Frightened bankers and the skill of shrinking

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The Independent Online
IT IS not easy to defend the high street banks, but it is possible to explain their plight, and - for the really charitable - to pity them.

They are, of course, everyone's Aunt Sally. Hardly a day passes without someone taking a shy at them. The most recent attack has been generated by reports that they are to charge customers who have become used to 'free' banking. But that is just one, relatively minor challenge. The more serious charge is that the banks are chiefly to blame for the depth and duration of the recession: by irresponsibly encouraging companies and individuals to over-borrow at the height of the boom, they laid the foundations for the present pile of bad debts. Now, by pulling the plug on viable businesses and upping their charges to cover the cost of their dud loans, they are making recovery impossible. The banks, the argument runs, are not just greedy and stupid, they are also destructive.

This is a grave charge and there is a deal of truth in it. The banks' appalling public relations, allowing the idea to develop that they operate as a cartel, has made matters worse. But anyone who is angered by the service from their bank should be aware that they are dealing with not just a lumbering and unresponsive animal, but a frightened one, too.

For the banks are facing something that is quite outside their experience. They are used to duff loans and cross customers, but they are quite unused to a sustained fall in demand for their services. For their entire history, 150 years or more, the banks have been accustomed to growth. Now they must learn to shrink.

The banks are, in this respect, like the steel industry of a decade ago. They provide a basic product which everyone continues to need. But just as there has been falling demand for crude steel, and hence little profit in making it, so there is falling demand (and little profit) in the banks' service of taking deposits and making loans. Why should people leave their spare cash in a bank when National Savings offers a better return? And who can afford to borrow from a bank that charges 20 per cent or more for a loan? Better to wait and pay cash. Companies and individuals alike will continue to use the banks as a money transfer mechanism, but that is a clerical function with little profit in it.

The steel industry has responded by slashing its costs and its workforce; and by producing more sophisticated steel products - covered with zinc for cars, ready- painted for washing-machines - for which it can charge more. Banks are in the early stages of a similar revolution.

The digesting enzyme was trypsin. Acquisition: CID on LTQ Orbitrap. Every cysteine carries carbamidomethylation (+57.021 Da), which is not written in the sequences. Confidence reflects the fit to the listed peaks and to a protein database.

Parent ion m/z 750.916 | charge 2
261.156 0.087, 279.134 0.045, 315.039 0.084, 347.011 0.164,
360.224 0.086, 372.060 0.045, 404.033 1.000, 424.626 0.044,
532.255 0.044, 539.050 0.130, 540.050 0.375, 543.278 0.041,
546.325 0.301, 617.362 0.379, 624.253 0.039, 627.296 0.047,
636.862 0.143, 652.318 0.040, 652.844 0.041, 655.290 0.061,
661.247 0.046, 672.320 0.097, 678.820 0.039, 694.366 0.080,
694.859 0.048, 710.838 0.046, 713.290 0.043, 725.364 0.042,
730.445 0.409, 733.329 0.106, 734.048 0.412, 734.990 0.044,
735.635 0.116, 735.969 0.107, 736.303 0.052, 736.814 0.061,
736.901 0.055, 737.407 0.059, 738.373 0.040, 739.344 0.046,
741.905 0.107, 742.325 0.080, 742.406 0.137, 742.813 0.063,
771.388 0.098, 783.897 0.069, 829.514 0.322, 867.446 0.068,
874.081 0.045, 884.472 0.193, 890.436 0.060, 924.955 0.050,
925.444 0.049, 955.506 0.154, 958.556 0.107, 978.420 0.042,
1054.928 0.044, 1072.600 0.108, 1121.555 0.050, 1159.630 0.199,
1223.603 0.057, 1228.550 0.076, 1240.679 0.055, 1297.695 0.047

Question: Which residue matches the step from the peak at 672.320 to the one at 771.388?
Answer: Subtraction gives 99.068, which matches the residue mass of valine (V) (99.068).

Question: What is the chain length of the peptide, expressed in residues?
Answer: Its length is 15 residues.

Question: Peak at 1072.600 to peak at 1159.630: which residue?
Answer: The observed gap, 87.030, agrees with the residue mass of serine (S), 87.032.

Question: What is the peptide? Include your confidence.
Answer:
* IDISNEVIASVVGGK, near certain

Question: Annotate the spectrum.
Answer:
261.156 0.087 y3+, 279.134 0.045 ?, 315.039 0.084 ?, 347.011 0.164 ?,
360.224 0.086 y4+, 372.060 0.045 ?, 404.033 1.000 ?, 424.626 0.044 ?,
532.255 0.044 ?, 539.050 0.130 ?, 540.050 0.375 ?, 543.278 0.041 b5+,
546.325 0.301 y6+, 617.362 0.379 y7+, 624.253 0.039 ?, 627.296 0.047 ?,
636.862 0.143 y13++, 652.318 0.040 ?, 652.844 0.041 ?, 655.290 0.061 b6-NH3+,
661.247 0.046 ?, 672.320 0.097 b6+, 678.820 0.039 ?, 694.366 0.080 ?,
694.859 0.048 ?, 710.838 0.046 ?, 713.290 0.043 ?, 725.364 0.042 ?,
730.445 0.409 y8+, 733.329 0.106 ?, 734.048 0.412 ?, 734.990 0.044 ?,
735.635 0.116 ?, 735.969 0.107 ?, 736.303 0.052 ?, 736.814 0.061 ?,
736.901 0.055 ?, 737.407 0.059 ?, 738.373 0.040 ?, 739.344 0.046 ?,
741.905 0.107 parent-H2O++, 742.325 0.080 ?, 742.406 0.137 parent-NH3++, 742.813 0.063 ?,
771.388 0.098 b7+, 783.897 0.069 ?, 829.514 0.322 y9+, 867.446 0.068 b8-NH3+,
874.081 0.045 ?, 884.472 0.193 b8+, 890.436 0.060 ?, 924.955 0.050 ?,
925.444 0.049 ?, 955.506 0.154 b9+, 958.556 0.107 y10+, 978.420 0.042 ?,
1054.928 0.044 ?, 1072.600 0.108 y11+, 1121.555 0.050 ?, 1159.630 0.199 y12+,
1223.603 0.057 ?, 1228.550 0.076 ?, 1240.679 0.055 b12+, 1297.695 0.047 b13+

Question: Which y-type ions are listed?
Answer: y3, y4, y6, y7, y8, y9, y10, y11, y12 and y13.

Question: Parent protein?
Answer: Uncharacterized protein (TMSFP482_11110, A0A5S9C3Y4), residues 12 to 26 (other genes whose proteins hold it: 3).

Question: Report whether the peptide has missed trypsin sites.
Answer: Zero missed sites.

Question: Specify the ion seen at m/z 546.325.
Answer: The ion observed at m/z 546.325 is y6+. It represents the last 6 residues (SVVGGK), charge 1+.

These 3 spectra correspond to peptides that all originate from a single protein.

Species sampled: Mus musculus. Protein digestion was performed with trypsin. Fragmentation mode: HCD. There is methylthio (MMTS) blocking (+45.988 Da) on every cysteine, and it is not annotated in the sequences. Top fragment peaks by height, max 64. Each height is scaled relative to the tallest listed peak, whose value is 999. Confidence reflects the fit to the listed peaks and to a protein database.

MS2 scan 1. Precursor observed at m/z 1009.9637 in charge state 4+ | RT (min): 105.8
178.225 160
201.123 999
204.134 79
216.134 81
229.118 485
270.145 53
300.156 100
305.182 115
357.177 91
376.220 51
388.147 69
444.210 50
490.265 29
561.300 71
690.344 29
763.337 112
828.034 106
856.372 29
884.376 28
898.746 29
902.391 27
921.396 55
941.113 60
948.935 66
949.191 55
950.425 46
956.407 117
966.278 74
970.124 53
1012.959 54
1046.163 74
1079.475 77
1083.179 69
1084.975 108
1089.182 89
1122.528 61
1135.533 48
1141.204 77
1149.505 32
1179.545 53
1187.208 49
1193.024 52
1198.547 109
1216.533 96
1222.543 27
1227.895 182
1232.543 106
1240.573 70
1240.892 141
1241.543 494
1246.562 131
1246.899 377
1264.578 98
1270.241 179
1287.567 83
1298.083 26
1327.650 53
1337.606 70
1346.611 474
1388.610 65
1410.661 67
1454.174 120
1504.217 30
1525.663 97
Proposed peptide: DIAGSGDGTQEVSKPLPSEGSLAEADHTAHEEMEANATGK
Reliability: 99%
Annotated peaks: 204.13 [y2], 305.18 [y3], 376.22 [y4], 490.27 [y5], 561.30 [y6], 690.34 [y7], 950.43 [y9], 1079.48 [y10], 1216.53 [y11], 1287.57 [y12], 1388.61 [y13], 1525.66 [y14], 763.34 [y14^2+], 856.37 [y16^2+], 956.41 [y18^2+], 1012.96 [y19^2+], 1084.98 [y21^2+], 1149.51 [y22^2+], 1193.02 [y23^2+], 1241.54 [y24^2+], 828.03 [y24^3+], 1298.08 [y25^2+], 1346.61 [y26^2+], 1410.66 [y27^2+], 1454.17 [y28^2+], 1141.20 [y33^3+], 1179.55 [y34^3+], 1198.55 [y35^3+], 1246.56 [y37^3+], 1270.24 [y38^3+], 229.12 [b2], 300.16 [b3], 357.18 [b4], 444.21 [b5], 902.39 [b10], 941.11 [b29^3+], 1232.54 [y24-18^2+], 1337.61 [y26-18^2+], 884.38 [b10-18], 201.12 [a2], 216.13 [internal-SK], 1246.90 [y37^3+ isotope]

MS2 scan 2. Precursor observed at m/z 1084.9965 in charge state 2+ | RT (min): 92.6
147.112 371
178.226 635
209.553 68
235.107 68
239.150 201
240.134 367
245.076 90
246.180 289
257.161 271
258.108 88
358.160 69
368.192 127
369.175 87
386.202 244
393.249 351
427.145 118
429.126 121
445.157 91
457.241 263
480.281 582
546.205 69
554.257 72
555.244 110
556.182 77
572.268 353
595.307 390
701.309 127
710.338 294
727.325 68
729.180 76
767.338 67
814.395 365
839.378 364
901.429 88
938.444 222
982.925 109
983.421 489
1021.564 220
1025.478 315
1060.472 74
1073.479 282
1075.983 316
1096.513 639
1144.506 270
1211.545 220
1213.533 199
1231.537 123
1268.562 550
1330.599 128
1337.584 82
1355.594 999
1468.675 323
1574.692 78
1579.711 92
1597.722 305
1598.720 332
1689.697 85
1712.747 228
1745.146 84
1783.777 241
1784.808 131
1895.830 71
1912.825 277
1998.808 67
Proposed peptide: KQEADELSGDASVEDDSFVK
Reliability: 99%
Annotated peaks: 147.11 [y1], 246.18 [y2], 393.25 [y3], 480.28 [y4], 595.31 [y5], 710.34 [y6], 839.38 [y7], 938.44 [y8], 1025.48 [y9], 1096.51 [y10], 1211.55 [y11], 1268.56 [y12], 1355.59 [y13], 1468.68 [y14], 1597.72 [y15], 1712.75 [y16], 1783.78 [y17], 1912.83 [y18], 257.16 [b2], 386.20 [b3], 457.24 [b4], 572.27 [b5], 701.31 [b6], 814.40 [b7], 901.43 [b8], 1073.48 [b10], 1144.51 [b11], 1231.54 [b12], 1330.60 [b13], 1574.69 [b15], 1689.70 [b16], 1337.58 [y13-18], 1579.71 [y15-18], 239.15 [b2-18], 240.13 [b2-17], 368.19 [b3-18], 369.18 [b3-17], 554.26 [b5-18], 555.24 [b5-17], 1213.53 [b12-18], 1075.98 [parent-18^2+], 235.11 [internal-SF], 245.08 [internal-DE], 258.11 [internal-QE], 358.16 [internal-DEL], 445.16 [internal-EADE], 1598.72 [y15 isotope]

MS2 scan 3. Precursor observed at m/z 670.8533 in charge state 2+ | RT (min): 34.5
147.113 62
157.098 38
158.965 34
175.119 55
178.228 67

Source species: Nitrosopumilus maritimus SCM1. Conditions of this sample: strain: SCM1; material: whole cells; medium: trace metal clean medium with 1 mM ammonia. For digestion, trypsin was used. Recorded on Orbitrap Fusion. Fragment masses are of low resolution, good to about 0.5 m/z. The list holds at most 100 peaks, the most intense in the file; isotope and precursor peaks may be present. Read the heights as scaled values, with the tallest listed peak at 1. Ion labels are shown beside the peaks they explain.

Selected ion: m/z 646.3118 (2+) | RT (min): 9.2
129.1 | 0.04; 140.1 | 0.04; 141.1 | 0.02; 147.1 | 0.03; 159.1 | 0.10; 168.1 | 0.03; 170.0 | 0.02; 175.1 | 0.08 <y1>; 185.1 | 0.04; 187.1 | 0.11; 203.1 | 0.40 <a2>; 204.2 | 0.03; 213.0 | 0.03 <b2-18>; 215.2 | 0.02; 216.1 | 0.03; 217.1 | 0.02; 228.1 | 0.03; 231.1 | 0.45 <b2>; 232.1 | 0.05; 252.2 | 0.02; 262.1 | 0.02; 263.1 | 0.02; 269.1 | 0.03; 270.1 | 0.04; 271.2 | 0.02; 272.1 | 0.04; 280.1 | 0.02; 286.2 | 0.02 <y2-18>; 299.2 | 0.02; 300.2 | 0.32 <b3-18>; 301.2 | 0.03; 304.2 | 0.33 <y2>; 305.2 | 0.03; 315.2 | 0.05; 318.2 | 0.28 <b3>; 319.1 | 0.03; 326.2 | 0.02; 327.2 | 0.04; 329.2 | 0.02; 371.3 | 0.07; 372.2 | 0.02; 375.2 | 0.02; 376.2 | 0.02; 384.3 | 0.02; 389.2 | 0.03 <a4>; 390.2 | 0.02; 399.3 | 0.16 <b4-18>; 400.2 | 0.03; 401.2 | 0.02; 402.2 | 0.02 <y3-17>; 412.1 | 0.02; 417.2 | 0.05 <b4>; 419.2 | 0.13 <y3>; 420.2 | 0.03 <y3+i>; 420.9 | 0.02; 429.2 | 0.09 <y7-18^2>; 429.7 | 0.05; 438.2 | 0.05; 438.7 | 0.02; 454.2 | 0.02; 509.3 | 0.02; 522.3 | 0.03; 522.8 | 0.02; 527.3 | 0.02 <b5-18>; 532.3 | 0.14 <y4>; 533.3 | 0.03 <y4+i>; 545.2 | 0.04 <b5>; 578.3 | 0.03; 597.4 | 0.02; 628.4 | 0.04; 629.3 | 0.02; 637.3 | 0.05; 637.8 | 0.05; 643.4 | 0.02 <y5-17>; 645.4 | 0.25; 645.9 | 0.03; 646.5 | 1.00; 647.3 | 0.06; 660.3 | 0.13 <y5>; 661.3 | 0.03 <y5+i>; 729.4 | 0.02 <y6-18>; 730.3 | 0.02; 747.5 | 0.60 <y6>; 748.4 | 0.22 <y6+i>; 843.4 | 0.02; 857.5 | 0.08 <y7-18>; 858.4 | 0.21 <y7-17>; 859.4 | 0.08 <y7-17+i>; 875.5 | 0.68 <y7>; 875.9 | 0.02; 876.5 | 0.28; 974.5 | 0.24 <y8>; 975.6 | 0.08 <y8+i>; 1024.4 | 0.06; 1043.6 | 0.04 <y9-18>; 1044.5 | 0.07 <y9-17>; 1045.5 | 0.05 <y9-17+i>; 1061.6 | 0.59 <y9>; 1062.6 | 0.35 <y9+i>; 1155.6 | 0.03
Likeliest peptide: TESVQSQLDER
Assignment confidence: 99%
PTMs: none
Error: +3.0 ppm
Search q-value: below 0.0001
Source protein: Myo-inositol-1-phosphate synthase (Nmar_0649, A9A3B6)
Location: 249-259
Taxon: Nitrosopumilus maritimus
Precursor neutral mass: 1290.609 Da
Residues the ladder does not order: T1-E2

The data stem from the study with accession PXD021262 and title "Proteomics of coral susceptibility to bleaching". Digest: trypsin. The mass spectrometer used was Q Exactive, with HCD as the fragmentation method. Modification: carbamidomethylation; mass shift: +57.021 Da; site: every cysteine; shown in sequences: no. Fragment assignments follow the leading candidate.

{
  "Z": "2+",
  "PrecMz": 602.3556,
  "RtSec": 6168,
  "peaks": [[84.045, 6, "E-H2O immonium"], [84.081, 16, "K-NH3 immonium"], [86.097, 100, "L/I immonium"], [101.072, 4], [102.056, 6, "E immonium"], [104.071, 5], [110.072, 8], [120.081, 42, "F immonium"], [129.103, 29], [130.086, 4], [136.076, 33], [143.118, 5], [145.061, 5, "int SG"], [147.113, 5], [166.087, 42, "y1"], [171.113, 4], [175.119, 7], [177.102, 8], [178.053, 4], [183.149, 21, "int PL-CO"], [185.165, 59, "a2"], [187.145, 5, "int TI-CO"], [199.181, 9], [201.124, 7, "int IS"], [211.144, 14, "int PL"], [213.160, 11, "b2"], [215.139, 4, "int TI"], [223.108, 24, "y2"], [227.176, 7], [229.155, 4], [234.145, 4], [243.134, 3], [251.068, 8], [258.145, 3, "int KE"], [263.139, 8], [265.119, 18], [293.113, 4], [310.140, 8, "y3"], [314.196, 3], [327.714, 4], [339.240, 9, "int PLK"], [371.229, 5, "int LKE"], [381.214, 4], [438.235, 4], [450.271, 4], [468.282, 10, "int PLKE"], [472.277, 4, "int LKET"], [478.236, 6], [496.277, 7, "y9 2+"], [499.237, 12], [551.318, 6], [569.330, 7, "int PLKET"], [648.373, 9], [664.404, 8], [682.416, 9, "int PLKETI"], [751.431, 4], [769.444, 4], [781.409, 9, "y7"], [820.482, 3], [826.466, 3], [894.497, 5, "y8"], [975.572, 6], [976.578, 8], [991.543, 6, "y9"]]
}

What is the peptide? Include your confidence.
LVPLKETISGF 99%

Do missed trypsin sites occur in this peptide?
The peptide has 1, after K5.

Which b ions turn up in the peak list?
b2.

The potential job losses at the banks will not be as large, proportionately, as those of the steel industry, which has lost two-thirds of its workers in a decade; but in absolute terms they will be larger. Bifu, the banking union, fears that 30,000 jobs will be lost this year and yesterday the union was urging delegates at the TUC to write to NatWest in protest at that bank's redundancy plans.

One solution to falling demand promoted by the banks - cutting costs by building up telephone banking - will make the redundancy problem worse. Both Midland's FirstDirect and Girobank have developed telephone services which provide basic banking much more cheaply than a high street branch. But the more people switch their accounts to telephone banks, the less business there is for branch banks to share. Result: more branch closures; more redundancies.

A decline in the number of branches is inevitable. The extent to which banks can slow this process will in part turn on their ability to develop and sell new financial products. These could be the services that small businesses say they need and claim they are not getting: access to high-quality accounting, tax, and management advice. They could be ethical life assurance policies and pension plans. The Nineties will see the cleverer banks getting away from the emphasis on selling people loans, and instead thinking of more imaginative ways of collecting savings.

The banks must also tackle their unpopularity. There is nothing much that can be done now about their duff loans to Peru or Canary Wharf, but a lot can be done to improve relations with their customers. For many corporate customers it is a question of nursing them through the rest of the recession. There are already plenty of companies that might have gone under but which, after a period of intensive care, have found new capital and are trading successfully. But some have been shut down unnecessarily. If the banks are not to damage both themselves and the country they must cope more sensitively with customers who are in trouble.

The relationship with companies may matter more for the economy as a whole, but the greater challenge comes in the relationship with personal customers. Businesses have to go to the banks; people do not, for they have an alternative in the building societies.

The Eighties saw radical improvements in the quality of service of several big British nationalised industries. But the banks have not lifted their game, and perhaps do not fully realise the peril they are in. Their advertisements assert, like the slogans of the old East European governments, how wonderful they are. But it is as though the adverts are a substitute for change, rather than a part of it. The banks' problems do not stem so much from external pressures such as the sluggish economy; they come from within.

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